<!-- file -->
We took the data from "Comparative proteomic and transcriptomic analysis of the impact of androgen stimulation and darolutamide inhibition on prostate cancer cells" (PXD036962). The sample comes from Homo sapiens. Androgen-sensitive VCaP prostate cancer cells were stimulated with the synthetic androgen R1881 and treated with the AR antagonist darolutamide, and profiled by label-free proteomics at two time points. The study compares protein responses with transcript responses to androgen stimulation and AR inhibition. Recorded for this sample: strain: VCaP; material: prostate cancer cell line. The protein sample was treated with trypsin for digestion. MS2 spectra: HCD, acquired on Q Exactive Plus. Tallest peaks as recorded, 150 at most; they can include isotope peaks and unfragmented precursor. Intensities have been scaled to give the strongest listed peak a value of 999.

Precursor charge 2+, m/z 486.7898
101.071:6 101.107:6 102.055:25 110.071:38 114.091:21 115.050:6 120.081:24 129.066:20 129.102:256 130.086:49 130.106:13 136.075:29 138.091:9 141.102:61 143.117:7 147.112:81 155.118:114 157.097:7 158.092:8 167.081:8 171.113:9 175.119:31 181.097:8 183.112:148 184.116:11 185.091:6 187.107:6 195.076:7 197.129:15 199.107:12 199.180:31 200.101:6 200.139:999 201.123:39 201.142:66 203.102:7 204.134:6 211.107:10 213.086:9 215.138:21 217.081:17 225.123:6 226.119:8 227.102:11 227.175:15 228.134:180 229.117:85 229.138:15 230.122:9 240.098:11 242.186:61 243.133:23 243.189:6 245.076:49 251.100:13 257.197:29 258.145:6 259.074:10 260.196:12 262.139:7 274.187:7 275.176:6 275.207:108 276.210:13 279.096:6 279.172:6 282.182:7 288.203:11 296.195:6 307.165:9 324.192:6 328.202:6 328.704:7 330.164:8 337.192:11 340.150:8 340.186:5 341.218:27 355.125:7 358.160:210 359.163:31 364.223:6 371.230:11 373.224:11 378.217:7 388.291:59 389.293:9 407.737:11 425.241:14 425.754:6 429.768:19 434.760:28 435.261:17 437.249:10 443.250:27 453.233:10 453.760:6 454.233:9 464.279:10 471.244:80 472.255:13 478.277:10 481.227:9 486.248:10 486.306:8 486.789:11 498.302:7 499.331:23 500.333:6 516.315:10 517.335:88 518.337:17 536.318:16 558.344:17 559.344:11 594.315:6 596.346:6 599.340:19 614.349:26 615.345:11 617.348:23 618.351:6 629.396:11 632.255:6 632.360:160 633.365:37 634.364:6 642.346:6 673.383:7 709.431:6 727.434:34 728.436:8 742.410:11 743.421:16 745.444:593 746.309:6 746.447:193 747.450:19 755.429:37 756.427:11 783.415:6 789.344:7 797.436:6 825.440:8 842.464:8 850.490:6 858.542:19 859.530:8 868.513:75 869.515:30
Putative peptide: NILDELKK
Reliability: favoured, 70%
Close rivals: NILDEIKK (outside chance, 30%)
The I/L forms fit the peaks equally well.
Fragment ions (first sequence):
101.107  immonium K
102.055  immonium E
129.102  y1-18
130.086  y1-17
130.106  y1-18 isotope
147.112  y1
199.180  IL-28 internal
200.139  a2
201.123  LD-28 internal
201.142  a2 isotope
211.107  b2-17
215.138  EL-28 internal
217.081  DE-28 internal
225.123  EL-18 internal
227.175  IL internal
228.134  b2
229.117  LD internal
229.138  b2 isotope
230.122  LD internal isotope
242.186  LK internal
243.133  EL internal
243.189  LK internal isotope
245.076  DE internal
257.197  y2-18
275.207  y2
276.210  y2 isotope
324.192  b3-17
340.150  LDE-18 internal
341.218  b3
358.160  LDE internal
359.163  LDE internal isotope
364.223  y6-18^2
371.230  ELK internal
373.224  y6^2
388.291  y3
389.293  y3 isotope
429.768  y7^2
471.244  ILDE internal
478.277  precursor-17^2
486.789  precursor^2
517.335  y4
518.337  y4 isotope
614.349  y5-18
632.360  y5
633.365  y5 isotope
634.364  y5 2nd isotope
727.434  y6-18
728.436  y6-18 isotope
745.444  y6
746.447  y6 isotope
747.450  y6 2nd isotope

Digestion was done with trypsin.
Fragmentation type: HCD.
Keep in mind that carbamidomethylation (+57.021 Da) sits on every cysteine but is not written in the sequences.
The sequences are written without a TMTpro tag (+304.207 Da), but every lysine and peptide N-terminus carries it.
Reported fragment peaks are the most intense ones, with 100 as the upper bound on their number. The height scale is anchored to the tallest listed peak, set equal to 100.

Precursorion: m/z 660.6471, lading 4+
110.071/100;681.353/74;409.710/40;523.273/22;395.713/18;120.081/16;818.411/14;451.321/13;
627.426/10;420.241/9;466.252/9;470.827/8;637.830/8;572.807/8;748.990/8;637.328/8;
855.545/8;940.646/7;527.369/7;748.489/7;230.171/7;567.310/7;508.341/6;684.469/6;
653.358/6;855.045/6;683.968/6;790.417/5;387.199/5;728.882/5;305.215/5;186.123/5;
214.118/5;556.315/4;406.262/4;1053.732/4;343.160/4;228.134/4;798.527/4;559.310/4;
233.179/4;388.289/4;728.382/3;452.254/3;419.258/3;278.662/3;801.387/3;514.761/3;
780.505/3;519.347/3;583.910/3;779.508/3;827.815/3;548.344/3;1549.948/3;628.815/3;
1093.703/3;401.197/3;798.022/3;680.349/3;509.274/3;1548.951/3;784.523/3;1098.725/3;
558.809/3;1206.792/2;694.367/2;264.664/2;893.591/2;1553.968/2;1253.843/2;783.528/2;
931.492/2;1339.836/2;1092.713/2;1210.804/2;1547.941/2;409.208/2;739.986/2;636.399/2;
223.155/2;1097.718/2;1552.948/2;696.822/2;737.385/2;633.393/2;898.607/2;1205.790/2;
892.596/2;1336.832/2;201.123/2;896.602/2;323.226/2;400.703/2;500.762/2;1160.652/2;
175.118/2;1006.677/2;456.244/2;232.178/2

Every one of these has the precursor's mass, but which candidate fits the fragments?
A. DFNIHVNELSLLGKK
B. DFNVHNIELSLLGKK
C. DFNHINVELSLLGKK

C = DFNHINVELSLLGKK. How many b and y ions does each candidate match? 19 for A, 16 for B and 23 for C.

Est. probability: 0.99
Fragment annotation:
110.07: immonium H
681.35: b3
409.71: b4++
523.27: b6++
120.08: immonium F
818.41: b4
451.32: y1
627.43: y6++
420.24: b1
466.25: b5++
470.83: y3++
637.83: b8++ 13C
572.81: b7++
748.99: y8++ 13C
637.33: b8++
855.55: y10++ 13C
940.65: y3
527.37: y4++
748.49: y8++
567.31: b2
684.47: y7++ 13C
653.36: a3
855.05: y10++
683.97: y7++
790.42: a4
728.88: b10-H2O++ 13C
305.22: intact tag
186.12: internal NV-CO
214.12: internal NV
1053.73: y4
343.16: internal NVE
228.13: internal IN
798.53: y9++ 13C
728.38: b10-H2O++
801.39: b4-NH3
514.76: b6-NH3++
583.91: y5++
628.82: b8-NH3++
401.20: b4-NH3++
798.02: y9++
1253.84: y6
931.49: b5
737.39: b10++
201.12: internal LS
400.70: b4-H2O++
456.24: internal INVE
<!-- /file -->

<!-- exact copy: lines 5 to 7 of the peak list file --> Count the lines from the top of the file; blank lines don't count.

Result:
Reliability: favoured, 70%
Close rivals: NILDEIKK (outside chance, 30%)
The I/L forms fit the peaks equally well.